the extrusion process at a temperature of about 180-185°C. Finally, at the tip of the screw the machine is
equipped with a static mixer, kindly provided by SULZER, to homogenise the material and especially to
improve distribution of the stabilising system in the PLA polymer. The polymer is extruded through a strand die,
cooled under a constant air-flow on a take-off unit and pelletised.

2.3. Analysis

The monomer conversion was determined by FTIR and tin residues were extracted by washing successively the
organic layer once with an aqueous HC1 solution (0.1 M) and twice with deionised water. Part of this solution
was evaporated to dryness and the solid residue (monomer + polymer) analysed by size exclusion
chromatography (SEC). The second part was precipitated in cold methanol and the polymer was filtered off and
dried under vacuum to a constant weight.

2.4. Measurements

L-LA conversion was calculated from FTIR spectrum of cast film on NaCl. A calibration plot of PL-LA to L-LA
molar ratio versus A1383 to A935 ratio was established, where A1383 and A935 are the absorptions of the bands at
1383 and 935 cm-1, respectively. The absorption band at 1383 cm-1 corresponds to a vibration mode shared by
the polymer and the monomer, while the absorption band at 935 cm-1 is characteristic of the monomer.
Practically, monomer conversion (c) was calculated in the following equation: c= 100/([L-LA]/[PL-LA] + 1)

Ocassionally conversion was also calculated by 1H-NMR from the relative intensity of the methine group of the
monomer and the polymer (δCHPL-LA = 5.16 ppm, δCHL-LA = 5.02 ppm). 1HNMR spectra were recorded in
CDC13 with a Brucker AM400 apparatus at 25°C. Solution concentration was 5 wt/v%.

SEC was carried out in CHCl3 at 35°C using a WATERS 610 liquid chromatograph equipped with a WATERS
410 refractometer index detector and two STYRAGEL columns (HR1, HR5E). Molecular weight and molecular
weight distribution of polylactides were calculated in reference to a polystyrene calibration and corrected to an
absolute basis using an universal calibration curve
Published in: Industrial Crops & Products (2000), vol. 11, pp. 265-275
Status: Postprint (Author’s version)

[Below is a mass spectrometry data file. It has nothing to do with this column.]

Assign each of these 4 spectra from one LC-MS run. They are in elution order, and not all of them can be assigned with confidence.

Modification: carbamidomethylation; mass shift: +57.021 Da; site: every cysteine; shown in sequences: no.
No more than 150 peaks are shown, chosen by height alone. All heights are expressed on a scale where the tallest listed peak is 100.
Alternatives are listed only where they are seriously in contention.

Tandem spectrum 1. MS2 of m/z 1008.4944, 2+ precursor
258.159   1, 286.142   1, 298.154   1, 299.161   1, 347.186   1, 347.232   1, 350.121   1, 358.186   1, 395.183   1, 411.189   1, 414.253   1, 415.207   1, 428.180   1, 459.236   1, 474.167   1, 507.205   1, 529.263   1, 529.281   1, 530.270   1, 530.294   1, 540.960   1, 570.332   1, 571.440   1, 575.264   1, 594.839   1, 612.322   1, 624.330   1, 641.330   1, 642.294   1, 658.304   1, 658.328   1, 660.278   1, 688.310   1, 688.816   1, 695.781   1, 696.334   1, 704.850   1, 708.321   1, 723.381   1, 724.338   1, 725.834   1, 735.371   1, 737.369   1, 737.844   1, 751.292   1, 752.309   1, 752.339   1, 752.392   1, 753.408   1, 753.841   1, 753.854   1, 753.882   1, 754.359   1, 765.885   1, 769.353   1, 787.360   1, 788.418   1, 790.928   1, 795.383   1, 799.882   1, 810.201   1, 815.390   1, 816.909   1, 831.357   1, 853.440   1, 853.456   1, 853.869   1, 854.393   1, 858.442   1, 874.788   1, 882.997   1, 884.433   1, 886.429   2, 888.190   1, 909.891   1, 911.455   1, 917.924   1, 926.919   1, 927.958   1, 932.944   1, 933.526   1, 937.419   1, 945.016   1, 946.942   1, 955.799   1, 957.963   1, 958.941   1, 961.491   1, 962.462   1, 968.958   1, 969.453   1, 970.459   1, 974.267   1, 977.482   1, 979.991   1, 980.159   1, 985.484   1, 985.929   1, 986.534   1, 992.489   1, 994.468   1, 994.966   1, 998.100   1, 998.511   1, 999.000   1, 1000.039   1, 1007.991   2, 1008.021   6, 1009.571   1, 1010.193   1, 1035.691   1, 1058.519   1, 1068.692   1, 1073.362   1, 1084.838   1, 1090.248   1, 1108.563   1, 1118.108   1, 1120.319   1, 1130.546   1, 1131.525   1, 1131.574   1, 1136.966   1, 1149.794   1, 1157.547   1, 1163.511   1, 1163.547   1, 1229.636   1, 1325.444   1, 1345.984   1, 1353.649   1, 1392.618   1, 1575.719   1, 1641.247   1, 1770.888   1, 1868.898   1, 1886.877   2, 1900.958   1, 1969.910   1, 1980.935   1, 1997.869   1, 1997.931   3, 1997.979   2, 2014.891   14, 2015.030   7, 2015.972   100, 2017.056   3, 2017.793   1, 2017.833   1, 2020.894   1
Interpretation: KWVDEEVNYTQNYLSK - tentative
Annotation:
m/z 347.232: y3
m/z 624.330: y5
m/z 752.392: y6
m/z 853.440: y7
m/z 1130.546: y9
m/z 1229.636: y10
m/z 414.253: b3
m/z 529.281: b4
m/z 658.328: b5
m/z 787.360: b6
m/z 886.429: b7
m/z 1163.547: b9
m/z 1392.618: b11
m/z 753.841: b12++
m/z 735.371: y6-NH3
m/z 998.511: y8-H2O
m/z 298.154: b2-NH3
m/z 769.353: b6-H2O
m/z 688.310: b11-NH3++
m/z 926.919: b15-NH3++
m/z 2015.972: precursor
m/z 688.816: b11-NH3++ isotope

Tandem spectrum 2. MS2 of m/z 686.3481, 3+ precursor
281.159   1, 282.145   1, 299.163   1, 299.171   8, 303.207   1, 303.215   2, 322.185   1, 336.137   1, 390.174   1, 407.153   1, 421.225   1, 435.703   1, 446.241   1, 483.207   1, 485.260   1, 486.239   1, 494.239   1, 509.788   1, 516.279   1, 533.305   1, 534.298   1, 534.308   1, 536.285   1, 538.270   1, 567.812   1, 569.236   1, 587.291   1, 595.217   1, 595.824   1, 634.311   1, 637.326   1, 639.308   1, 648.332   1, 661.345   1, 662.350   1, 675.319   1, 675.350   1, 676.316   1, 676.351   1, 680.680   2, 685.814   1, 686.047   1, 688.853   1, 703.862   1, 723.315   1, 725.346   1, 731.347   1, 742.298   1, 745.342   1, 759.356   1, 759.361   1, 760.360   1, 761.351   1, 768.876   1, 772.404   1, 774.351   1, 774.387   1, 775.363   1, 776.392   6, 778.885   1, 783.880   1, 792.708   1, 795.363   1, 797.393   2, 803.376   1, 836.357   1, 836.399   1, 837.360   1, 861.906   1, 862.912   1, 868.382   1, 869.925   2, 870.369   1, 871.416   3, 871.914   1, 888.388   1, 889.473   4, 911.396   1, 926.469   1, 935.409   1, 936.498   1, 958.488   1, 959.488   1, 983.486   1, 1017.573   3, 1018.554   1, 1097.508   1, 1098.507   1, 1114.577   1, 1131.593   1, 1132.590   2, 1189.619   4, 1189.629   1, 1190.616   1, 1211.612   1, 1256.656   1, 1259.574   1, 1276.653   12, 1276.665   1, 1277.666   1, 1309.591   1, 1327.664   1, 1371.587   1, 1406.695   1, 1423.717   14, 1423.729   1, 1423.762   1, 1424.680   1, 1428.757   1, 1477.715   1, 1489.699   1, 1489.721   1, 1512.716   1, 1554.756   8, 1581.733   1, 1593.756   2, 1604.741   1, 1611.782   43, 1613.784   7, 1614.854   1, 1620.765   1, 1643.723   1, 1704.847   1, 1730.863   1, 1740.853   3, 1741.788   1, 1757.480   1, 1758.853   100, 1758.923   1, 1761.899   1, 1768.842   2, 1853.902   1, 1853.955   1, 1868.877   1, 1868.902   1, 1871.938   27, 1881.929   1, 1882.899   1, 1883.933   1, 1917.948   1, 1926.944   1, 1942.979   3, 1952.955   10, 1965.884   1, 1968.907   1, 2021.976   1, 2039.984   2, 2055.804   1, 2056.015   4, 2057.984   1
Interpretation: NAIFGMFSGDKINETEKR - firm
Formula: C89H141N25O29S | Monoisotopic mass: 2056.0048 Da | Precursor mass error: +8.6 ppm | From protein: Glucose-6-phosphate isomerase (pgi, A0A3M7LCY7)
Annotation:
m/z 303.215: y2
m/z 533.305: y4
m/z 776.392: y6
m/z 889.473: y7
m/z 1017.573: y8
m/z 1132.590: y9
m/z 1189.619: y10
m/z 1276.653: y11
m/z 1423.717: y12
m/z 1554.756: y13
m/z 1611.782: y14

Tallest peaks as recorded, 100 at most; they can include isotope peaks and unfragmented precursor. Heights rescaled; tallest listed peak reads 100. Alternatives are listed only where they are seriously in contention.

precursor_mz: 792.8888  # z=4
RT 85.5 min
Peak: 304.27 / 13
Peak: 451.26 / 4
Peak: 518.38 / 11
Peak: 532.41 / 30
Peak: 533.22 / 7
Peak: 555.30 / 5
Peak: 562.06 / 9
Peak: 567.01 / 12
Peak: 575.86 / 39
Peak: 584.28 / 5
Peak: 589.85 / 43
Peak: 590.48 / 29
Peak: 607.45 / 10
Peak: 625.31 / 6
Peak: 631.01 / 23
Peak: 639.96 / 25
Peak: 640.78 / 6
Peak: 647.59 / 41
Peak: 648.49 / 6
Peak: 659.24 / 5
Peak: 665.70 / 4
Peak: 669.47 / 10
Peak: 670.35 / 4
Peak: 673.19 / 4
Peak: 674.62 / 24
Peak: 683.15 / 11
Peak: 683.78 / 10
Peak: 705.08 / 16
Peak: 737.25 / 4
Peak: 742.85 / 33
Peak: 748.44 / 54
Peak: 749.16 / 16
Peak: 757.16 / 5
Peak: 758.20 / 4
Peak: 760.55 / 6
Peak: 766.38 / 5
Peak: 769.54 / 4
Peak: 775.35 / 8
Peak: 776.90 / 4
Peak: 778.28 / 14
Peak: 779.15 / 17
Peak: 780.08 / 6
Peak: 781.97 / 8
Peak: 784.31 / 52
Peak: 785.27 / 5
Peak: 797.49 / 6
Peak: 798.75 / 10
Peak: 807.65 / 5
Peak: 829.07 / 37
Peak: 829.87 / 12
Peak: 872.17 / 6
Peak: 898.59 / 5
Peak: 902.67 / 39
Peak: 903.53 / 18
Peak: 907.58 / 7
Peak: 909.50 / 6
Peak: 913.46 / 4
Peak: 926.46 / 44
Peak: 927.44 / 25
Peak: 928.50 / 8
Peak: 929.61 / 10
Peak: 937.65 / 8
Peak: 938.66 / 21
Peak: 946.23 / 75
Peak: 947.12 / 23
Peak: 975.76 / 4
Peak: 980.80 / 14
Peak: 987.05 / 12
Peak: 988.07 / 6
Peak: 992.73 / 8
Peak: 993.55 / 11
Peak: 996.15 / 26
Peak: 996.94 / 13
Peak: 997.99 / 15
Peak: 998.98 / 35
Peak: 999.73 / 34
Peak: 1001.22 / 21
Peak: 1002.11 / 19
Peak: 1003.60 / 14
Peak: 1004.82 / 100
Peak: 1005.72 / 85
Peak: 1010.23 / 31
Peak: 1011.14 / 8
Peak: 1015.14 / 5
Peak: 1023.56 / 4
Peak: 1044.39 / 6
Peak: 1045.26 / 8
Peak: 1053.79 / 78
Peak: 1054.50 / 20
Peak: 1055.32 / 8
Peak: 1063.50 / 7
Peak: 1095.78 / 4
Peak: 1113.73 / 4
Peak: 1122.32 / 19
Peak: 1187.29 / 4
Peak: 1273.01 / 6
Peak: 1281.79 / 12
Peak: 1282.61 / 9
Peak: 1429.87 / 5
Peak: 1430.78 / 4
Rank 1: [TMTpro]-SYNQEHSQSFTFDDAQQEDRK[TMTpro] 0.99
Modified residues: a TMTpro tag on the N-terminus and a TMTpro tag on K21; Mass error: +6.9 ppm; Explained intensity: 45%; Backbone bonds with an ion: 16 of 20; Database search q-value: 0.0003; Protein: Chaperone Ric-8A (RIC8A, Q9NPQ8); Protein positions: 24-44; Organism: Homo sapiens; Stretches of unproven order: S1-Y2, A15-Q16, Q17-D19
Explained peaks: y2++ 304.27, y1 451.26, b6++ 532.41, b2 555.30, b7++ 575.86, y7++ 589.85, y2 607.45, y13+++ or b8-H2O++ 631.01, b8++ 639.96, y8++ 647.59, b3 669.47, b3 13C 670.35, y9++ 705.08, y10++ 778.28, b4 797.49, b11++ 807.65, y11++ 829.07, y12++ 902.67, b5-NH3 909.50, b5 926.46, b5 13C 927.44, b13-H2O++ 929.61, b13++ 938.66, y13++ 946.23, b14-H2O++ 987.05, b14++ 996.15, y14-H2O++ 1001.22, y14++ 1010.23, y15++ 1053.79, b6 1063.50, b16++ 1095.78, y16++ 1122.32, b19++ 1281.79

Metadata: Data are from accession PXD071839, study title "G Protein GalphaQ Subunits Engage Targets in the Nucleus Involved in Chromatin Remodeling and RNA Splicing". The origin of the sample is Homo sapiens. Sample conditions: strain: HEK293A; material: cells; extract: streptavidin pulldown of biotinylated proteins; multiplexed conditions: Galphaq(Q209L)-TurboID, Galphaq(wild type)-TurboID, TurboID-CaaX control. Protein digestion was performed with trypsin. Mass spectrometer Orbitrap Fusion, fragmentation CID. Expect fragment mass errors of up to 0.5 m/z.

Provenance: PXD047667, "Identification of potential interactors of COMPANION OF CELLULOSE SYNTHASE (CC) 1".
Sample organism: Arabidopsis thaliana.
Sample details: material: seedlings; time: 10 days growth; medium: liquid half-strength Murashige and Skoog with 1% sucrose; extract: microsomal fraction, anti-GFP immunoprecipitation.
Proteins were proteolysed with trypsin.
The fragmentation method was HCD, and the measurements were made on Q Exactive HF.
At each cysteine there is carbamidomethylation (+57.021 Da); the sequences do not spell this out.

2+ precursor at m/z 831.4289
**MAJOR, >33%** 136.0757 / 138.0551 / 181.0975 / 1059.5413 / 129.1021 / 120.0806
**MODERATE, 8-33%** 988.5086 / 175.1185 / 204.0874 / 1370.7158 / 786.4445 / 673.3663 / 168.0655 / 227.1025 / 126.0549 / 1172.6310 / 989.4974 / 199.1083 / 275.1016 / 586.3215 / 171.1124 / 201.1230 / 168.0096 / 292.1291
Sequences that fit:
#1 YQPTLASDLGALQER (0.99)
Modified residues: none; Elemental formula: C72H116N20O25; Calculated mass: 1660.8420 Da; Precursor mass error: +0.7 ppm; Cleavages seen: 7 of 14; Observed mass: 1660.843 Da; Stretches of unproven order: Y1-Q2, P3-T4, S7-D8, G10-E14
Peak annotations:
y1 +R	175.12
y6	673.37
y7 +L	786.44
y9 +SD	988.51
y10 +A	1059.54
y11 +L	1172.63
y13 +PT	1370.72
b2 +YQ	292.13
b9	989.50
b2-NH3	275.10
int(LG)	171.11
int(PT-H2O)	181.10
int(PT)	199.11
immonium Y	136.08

Mark-Houwing relationship).


The technology of reactive extrusion polymerisation, which has been used for a broad range of chemical
reactions (Illing, 1969; Goyert et al. 1985; Sneller, 1985; Stuber and Tirrell, 1985; Anderlik, 1994), is conducted
in a closely intermeshing co-rotating twin screw extruder with the processing and screw concept shown in Fig. 2.
The previously prepared monomer-catalyst-stabiliser mixture is transferred into a gravimetric feeding system.
This feeding system is constantly purged with dried nitrogen and provides the entrance section of the extruder,
which is also constantly flushed with dried nitrogen to avoid unnecessary contact of the lactide with the moist air
of the surroundings, with a constant throughput rate. The used twin screw extruder has a screw diameter of 25
mm and an L:D-ratio of 48, being one of the longer extruders, traditionally used in reactive processing. The
extruder contains a modular screw and consists of several barrel parts. The first two barrel sections are not
heated, so that the solid dimer is pushed relatively fast into the extruder. This is done using screw elements with
a large helix angle. Within the third barrel section, combined with screw elements and with smaller helix angles,
an increased temperature is used to melt the dimer and to disperse the catalyst and stabilising agent within the
low viscous material. Within these first three-barrel sections, no significant polymerisation occurs, as the
temperature is not high enough for a fast polymerisation. Starting with the 4th barrel section, the whole twin
screw extruder until the screw tips is heated to a temperature of 180°C. The material inside the
extruder will not have this temperature, but will have a temperature spectrum, which is in a range to deliver
acceptable polymerisation conditions. Within the following screw part, the oligomerisation or prepolymerisation
occurs. In that purpose, three combinations of shearing and kneading elements are included. Each of these
combinations includes a large kneading element, which enhances the thermal polymerisation conditions by
energy dissipation, followed by elements working similar to counter-rotating scissor blades.

Fig. 2. Processing and screw concept for the production of polylactide using reactive extension technology
within a closely intermeshing co-rotating twin screw extruder.